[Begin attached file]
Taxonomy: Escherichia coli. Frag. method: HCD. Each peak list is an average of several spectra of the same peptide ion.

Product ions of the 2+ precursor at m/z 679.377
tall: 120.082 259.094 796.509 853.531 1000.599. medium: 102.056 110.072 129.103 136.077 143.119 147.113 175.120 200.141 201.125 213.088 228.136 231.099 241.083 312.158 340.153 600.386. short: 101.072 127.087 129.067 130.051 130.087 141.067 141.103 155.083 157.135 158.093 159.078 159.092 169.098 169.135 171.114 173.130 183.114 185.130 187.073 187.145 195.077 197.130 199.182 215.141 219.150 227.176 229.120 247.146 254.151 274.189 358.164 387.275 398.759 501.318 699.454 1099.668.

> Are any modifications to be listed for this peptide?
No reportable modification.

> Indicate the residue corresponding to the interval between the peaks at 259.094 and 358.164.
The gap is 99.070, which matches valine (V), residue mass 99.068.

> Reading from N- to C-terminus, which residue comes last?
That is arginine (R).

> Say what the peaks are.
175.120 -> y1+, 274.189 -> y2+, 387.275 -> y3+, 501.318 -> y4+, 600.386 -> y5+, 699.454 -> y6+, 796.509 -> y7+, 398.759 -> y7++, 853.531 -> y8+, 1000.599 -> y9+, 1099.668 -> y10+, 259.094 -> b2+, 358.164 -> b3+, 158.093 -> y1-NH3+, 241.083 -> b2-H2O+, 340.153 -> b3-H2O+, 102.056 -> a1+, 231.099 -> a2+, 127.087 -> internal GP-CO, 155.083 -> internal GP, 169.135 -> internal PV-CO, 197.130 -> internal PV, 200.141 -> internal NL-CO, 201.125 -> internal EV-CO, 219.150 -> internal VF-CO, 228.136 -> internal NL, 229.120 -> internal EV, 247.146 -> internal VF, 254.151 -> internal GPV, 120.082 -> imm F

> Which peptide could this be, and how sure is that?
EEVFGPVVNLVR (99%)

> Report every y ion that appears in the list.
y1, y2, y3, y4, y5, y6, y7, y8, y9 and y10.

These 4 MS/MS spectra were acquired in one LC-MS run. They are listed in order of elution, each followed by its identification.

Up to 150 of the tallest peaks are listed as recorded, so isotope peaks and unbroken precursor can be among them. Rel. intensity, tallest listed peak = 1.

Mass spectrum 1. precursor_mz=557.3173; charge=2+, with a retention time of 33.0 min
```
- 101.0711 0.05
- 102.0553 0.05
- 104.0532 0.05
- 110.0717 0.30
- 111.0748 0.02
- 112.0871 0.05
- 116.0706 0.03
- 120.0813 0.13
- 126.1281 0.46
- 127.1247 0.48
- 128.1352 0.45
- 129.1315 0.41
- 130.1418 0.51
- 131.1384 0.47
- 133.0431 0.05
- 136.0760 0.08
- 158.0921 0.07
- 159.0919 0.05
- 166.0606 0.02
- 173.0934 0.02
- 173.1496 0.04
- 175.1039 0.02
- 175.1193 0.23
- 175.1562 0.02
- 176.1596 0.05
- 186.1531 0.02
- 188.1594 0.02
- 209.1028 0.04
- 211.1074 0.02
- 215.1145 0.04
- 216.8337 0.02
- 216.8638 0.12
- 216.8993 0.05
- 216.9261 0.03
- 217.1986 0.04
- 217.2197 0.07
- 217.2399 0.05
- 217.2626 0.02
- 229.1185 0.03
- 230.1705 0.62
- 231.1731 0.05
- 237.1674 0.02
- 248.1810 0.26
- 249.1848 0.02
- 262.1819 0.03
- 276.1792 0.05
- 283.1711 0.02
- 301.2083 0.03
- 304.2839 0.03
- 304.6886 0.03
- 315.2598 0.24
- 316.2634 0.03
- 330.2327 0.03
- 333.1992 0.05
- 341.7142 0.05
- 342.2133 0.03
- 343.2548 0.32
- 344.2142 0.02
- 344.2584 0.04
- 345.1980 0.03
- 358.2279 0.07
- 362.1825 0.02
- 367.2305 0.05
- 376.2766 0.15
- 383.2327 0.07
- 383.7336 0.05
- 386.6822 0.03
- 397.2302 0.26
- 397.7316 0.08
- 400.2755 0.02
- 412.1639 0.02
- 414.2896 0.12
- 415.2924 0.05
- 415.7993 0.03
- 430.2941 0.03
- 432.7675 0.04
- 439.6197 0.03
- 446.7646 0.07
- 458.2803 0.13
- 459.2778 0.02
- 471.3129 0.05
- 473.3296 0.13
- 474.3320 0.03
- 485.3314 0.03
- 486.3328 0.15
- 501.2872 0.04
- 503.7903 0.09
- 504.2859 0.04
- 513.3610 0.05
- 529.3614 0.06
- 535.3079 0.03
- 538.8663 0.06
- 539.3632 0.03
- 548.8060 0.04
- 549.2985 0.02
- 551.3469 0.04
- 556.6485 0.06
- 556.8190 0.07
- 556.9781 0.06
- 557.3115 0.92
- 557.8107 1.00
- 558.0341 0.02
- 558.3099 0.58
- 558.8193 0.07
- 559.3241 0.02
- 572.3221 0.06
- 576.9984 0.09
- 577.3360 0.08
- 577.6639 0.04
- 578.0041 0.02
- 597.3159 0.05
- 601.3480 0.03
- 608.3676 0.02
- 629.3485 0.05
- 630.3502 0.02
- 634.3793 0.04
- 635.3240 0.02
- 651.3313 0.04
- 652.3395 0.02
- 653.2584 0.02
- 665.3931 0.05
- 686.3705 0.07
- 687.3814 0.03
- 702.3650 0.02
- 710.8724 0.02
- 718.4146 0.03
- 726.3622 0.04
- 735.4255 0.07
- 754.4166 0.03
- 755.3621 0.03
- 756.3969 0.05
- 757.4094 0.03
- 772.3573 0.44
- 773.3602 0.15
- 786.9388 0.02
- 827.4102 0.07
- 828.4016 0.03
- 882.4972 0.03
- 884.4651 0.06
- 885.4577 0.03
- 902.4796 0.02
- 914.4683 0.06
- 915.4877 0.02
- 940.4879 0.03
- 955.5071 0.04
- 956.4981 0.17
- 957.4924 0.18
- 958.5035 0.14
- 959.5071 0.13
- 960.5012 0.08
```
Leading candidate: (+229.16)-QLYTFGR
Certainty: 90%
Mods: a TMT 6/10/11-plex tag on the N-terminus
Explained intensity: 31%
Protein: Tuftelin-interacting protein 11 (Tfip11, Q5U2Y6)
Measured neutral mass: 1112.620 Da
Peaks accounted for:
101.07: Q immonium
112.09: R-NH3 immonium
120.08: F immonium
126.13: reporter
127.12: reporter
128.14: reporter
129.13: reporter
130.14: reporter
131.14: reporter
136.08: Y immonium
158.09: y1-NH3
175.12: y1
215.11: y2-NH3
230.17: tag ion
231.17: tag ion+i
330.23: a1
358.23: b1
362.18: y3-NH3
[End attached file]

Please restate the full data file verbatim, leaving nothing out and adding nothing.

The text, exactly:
Taxonomy: Escherichia coli. Frag. method: HCD. Each peak list is an average of several spectra of the same peptide ion.

Product ions of the 2+ precursor at m/z 679.377
tall: 120.082 259.094 796.509 853.531 1000.599. medium: 102.056 110.072 129.103 136.077 143.119 147.113 175.120 200.141 201.125 213.088 228.136 231.099 241.083 312.158 340.153 600.386. short: 101.072 127.087 129.067 130.051 130.087 141.067 141.103 155.083 157.135 158.093 159.078 159.092 169.098 169.135 171.114 173.130 183.114 185.130 187.073 187.145 195.077 197.130 199.182 215.141 219.150 227.176 229.120 247.146 254.151 274.189 358.164 387.275 398.759 501.318 699.454 1099.668.

> Are any modifications to be listed for this peptide?
No reportable modification.

> Indicate the residue corresponding to the interval between the peaks at 259.094 and 358.164.
The gap is 99.070, which matches valine (V), residue mass 99.068.

> Reading from N- to C-terminus, which residue comes last?
That is arginine (R).

> Say what the peaks are.
175.120 -> y1+, 274.189 -> y2+, 387.275 -> y3+, 501.318 -> y4+, 600.386 -> y5+, 699.454 -> y6+, 796.509 -> y7+, 398.759 -> y7++, 853.531 -> y8+, 1000.599 -> y9+, 1099.668 -> y10+, 259.094 -> b2+, 358.164 -> b3+, 158.093 -> y1-NH3+, 241.083 -> b2-H2O+, 340.153 -> b3-H2O+, 102.056 -> a1+, 231.099 -> a2+, 127.087 -> internal GP-CO, 155.083 -> internal GP, 169.135 -> internal PV-CO, 197.130 -> internal PV, 200.141 -> internal NL-CO, 201.125 -> internal EV-CO, 219.150 -> internal VF-CO, 228.136 -> internal NL, 229.120 -> internal EV, 247.146 -> internal VF, 254.151 -> internal GPV, 120.082 -> imm F

> Which peptide could this be, and how sure is that?
EEVFGPVVNLVR (99%)

> Report every y ion that appears in the list.
y1, y2, y3, y4, y5, y6, y7, y8, y9 and y10.

These 4 MS/MS spectra were acquired in one LC-MS run. They are listed in order of elution, each followed by its identification.

Up to 150 of the tallest peaks are listed as recorded, so isotope peaks and unbroken precursor can be among them. Rel. intensity, tallest listed peak = 1.

Mass spectrum 1. precursor_mz=557.3173; charge=2+, with a retention time of 33.0 min
```
- 101.0711 0.05
- 102.0553 0.05
- 104.0532 0.05
- 110.0717 0.30
- 111.0748 0.02
- 112.0871 0.05
- 116.0706 0.03
- 120.0813 0.13
- 126.1281 0.46
- 127.1247 0.48
- 128.1352 0.45
- 129.1315 0.41
- 130.1418 0.51
- 131.1384 0.47
- 133.0431 0.05
- 136.0760 0.08
- 158.0921 0.07
- 159.0919 0.05
- 166.0606 0.02
- 173.0934 0.02
- 173.1496 0.04
- 175.1039 0.02
- 175.1193 0.23
- 175.1562 0.02
- 176.1596 0.05
- 186.1531 0.02
- 188.1594 0.02
- 209.1028 0.04
- 211.1074 0.02
- 215.1145 0.04
- 216.8337 0.02
- 216.8638 0.12
- 216.8993 0.05
- 216.9261 0.03
- 217.1986 0.04
- 217.2197 0.07
- 217.2399 0.05
- 217.2626 0.02
- 229.1185 0.03
- 230.1705 0.62
- 231.1731 0.05
- 237.1674 0.02
- 248.1810 0.26
- 249.1848 0.02
- 262.1819 0.03
- 276.1792 0.05
- 283.1711 0.02
- 301.2083 0.03
- 304.2839 0.03
- 304.6886 0.03
- 315.2598 0.24
- 316.2634 0.03
- 330.2327 0.03
- 333.1992 0.05
- 341.7142 0.05
- 342.2133 0.03
- 343.2548 0.32
- 344.2142 0.02
- 344.2584 0.04
- 345.1980 0.03
- 358.2279 0.07
- 362.1825 0.02
- 367.2305 0.05
- 376.2766 0.15
- 383.2327 0.07
- 383.7336 0.05
- 386.6822 0.03
- 397.2302 0.26
- 397.7316 0.08
- 400.2755 0.02
- 412.1639 0.02
- 414.2896 0.12
- 415.2924 0.05
- 415.7993 0.03
- 430.2941 0.03
- 432.7675 0.04
- 439.6197 0.03
- 446.7646 0.07
- 458.2803 0.13
- 459.2778 0.02
- 471.3129 0.05
- 473.3296 0.13
- 474.3320 0.03
- 485.3314 0.03
- 486.3328 0.15
- 501.2872 0.04
- 503.7903 0.09
- 504.2859 0.04
- 513.3610 0.05
- 529.3614 0.06
- 535.3079 0.03
- 538.8663 0.06
- 539.3632 0.03
- 548.8060 0.04
- 549.2985 0.02
- 551.3469 0.04
- 556.6485 0.06
- 556.8190 0.07
- 556.9781 0.06
- 557.3115 0.92
- 557.8107 1.00
- 558.0341 0.02
- 558.3099 0.58
- 558.8193 0.07
- 559.3241 0.02
- 572.3221 0.06
- 576.9984 0.09
- 577.3360 0.08
- 577.6639 0.04
- 578.0041 0.02
- 597.3159 0.05
- 601.3480 0.03
- 608.3676 0.02
- 629.3485 0.05
- 630.3502 0.02
- 634.3793 0.04
- 635.3240 0.02
- 651.3313 0.04
- 652.3395 0.02
- 653.2584 0.02
- 665.3931 0.05
- 686.3705 0.07
- 687.3814 0.03
- 702.3650 0.02
- 710.8724 0.02
- 718.4146 0.03
- 726.3622 0.04
- 735.4255 0.07
- 754.4166 0.03
- 755.3621 0.03
- 756.3969 0.05
- 757.4094 0.03
- 772.3573 0.44
- 773.3602 0.15
- 786.9388 0.02
- 827.4102 0.07
- 828.4016 0.03
- 882.4972 0.03
- 884.4651 0.06
- 885.4577 0.03
- 902.4796 0.02
- 914.4683 0.06
- 915.4877 0.02
- 940.4879 0.03
- 955.5071 0.04
- 956.4981 0.17
- 957.4924 0.18
- 958.5035 0.14
- 959.5071 0.13
- 960.5012 0.08
```
Leading candidate: (+229.16)-QLYTFGR
Certainty: 90%
Mods: a TMT 6/10/11-plex tag on the N-terminus
Explained intensity: 31%
Protein: Tuftelin-interacting protein 11 (Tfip11, Q5U2Y6)
Measured neutral mass: 1112.620 Da
Peaks accounted for:
101.07: Q immonium
112.09: R-NH3 immonium
120.08: F immonium
126.13: reporter
127.12: reporter
128.14: reporter
129.13: reporter
130.14: reporter
131.14: reporter
136.08: Y immonium
158.09: y1-NH3
175.12: y1
215.11: y2-NH3
230.17: tag ion
231.17: tag ion+i
330.23: a1
358.23: b1
362.18: y3-NH3